Our sampling of saprobic lignicolous fungi in terrestrial biotopes in various localities in Europe, New Zealand and North America revealed several species whose morphological characters best match those of the genus Paragaeumannomyces and other scolecosporous Chaetosphaeria, i.e. Ch. albida (Atkinson et al. 2007), Ch. longispora (Barr 1993; Huhndorf and Fernández 2005) and five unknown species. We also collected additional specimens that represent new species, an unknown Codinaea (Maire 1937; Hughes and Kendrick 1968) on submerged wood and leaves in France and United Kingdom and an undescribed Striatosphaeria (Samuels and Müller 1978) on decaying bark of a woody liana in French Guiana. Codinaea, typified by C. aristata, comprises fungi forming tufts of fertile or sterile setae accompanied by conidiophores terminating into a phialide and hyaline, aseptate, falcate conidia with setulae at both ends. Striatosphaeria is well distinguishable from other members of the family by brown, 1-septate ascospores with longitudinal ridges and furrows running the entire length of the ascospore and a codinaea-like anamorph with brown, 1-septate conidia.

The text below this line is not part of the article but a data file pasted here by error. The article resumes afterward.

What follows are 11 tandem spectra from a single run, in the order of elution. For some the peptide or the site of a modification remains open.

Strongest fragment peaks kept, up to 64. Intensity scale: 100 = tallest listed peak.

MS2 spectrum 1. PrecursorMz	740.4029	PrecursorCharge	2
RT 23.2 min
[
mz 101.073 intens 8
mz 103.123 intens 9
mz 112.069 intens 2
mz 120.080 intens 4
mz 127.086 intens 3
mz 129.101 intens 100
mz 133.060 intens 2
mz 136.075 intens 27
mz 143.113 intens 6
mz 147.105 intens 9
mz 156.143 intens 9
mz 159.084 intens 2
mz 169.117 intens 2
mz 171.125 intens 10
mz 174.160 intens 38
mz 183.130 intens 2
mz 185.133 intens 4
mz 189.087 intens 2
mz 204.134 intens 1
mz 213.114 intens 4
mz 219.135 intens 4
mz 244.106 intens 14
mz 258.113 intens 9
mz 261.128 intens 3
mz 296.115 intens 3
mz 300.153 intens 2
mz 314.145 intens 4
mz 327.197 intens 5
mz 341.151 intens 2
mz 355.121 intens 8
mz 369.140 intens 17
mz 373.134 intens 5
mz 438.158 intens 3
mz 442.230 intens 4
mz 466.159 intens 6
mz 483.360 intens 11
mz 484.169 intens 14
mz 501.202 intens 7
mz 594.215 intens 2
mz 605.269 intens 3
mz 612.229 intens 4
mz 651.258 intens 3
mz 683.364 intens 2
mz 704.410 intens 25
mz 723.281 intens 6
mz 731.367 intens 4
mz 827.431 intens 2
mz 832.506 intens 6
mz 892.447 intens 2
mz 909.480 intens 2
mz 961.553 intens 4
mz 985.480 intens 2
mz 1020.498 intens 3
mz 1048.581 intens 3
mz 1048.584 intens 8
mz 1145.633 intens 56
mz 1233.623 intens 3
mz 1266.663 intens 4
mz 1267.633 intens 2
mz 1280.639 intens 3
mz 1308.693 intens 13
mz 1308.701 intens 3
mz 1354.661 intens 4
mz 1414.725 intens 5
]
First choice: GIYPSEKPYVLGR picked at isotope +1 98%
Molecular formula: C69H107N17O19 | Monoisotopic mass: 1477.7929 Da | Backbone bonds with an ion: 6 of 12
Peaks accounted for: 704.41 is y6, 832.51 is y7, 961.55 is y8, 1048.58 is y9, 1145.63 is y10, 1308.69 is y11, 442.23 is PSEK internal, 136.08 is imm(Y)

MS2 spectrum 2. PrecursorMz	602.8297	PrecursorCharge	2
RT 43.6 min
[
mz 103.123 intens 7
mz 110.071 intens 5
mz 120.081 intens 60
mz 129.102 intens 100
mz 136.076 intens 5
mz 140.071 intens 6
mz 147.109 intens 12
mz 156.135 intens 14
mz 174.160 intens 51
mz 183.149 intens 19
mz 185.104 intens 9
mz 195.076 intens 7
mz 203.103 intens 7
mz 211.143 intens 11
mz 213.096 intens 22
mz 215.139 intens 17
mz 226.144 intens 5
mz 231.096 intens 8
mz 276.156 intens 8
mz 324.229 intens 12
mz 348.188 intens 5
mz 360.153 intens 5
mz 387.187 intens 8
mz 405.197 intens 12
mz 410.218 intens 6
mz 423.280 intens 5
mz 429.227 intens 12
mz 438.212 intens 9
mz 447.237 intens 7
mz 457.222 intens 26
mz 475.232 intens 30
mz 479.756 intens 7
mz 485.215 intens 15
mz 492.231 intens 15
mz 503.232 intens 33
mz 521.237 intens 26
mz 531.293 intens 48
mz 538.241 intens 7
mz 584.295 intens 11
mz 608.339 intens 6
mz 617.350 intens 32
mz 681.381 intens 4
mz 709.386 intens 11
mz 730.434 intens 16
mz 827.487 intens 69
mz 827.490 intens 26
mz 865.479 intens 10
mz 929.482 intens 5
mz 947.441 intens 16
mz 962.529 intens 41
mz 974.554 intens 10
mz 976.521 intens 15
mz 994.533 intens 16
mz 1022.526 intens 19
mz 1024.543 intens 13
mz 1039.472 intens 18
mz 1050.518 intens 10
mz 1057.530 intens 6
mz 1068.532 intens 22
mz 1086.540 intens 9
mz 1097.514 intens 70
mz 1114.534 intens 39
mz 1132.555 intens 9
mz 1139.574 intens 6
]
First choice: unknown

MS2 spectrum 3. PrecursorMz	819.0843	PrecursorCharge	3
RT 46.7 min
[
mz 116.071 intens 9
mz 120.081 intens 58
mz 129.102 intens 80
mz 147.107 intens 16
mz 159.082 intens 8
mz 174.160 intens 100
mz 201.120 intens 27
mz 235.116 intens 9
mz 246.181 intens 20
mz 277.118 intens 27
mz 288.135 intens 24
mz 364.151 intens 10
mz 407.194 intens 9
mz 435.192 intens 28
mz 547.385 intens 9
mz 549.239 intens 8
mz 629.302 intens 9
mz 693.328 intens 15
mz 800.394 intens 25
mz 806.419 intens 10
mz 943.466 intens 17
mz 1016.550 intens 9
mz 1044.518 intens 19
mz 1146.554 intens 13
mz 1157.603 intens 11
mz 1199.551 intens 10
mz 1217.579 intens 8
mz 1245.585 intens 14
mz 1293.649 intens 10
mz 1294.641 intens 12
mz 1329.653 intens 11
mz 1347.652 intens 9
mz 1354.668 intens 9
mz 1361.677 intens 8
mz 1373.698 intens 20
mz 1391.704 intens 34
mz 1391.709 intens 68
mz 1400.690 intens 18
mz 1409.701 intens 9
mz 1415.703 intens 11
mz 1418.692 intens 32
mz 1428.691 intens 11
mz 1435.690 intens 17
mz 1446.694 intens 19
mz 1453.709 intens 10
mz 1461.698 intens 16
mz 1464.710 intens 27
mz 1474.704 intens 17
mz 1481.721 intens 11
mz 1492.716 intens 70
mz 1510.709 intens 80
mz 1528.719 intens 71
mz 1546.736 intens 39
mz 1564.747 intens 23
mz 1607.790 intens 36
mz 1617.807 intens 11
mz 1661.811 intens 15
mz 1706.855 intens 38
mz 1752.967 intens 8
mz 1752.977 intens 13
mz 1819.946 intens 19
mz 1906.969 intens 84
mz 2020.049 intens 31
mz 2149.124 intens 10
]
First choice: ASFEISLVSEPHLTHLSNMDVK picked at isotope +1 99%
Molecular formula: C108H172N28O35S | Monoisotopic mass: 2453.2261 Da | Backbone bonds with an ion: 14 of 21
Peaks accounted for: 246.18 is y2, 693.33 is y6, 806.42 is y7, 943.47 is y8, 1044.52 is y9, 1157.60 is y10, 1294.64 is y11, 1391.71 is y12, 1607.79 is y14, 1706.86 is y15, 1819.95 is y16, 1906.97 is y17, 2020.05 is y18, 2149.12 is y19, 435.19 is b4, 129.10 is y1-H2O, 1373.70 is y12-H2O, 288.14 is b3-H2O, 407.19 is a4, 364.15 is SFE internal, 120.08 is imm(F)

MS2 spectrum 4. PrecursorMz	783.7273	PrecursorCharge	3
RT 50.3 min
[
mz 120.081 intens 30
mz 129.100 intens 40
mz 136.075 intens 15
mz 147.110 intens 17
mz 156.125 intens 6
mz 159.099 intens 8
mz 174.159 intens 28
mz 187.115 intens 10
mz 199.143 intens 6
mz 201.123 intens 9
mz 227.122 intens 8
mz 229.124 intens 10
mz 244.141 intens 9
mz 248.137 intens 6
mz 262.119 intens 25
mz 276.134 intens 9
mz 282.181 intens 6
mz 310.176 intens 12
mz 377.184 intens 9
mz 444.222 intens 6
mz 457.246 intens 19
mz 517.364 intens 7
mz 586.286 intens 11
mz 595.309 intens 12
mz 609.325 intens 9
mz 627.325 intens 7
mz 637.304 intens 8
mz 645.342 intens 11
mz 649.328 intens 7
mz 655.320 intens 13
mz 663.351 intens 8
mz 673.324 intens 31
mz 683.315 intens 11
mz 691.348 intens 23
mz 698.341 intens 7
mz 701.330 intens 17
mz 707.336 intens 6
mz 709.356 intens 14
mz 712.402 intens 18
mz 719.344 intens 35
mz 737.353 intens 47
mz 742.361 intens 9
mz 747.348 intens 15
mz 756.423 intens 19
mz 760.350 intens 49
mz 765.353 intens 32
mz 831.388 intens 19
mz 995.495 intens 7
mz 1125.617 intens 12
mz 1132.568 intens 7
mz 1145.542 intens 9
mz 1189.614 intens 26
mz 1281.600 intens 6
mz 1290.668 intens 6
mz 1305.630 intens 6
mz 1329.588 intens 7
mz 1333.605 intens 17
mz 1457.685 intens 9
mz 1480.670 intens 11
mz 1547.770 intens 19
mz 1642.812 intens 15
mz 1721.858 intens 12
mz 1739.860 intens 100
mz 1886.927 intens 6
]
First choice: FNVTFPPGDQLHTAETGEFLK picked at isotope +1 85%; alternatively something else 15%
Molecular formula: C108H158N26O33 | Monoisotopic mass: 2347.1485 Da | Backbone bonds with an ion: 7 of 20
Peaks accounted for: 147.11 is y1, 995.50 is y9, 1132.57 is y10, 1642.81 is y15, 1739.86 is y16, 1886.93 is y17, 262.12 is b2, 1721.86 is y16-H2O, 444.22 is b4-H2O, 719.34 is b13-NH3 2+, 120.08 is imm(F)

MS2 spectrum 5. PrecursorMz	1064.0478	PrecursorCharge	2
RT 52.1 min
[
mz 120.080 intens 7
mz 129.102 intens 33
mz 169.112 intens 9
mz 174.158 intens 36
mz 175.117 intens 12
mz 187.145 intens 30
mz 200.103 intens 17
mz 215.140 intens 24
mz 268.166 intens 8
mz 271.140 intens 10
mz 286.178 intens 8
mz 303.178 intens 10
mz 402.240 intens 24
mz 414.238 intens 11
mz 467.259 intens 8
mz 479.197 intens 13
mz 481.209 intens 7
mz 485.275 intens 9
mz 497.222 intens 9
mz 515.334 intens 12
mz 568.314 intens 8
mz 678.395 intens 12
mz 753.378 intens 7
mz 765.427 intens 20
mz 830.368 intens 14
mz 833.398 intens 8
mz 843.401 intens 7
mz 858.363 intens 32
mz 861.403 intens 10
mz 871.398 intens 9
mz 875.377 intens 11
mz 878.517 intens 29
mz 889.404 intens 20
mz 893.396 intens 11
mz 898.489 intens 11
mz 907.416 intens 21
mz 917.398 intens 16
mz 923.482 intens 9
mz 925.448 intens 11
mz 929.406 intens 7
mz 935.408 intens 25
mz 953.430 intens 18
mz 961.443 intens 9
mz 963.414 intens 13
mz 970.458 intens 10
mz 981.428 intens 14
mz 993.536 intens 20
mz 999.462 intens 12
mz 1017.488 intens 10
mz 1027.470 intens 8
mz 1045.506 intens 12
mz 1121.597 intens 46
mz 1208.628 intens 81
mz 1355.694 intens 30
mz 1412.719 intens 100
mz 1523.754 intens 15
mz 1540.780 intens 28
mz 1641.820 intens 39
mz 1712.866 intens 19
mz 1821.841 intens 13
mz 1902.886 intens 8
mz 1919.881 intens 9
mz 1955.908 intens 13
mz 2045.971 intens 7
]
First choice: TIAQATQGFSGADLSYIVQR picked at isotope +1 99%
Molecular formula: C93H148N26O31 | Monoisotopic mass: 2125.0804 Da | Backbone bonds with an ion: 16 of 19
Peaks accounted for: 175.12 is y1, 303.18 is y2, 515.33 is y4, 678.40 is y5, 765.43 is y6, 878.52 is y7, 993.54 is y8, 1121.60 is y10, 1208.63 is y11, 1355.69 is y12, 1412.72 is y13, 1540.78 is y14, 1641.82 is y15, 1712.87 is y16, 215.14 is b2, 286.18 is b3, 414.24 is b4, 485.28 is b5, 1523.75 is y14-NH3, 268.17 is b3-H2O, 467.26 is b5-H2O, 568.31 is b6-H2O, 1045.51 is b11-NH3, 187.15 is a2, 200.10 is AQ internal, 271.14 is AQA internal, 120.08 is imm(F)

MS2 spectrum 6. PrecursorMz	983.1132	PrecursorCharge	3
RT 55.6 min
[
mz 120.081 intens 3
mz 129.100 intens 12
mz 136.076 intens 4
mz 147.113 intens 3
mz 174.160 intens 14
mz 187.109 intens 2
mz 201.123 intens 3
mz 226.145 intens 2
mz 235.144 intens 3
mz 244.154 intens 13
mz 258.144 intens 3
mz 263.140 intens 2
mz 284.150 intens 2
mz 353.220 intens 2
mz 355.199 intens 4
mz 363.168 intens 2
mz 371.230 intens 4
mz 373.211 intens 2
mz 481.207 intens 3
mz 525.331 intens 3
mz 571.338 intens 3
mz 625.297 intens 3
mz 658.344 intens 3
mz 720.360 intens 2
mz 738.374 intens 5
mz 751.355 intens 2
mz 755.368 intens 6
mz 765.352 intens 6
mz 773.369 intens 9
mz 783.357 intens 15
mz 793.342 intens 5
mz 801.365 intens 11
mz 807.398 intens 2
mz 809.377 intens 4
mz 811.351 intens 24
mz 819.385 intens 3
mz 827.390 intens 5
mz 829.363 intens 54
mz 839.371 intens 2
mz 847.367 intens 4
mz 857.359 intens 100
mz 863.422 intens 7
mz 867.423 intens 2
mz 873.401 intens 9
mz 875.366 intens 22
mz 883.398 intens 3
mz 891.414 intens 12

Dendrophoma (Saccardo 1880; Crous et al. 2012) is characterised by superficial, stromatic, stipitate, cupulate conidiomata, phialidic conidiogenous cells arranged in terminal whorls and naviculate to botuliform, aseptate, hyaline conidia with polar appendages. Using DNA sequence data, Crous et al. (2012) confirmed its systematic placement in the Chaetosphaeriaceae. However, its teleomorph-anamorph relationship remains unknown. A collection of a chaetosphaeria-like species with glabrous, dark, erumpent, aggregated ascomata sometimes in caespitose clusters, stipitate asci with inconspicuous apical annulus and fusiform, hyaline, 1-septate ascospores was encountered in the cracks of the bark of twigs of Buxus sempervivens in Germany. The axenic culture derived from ascospores yielded an anamorph similar to Dendrophoma. A BLASTn search (Zhang et al. 2000) for possible relatives in GenBank (Sayers et al. 2019) suggested our isolate is similar to Dendrophoma cytisporoides, the type species of the genus.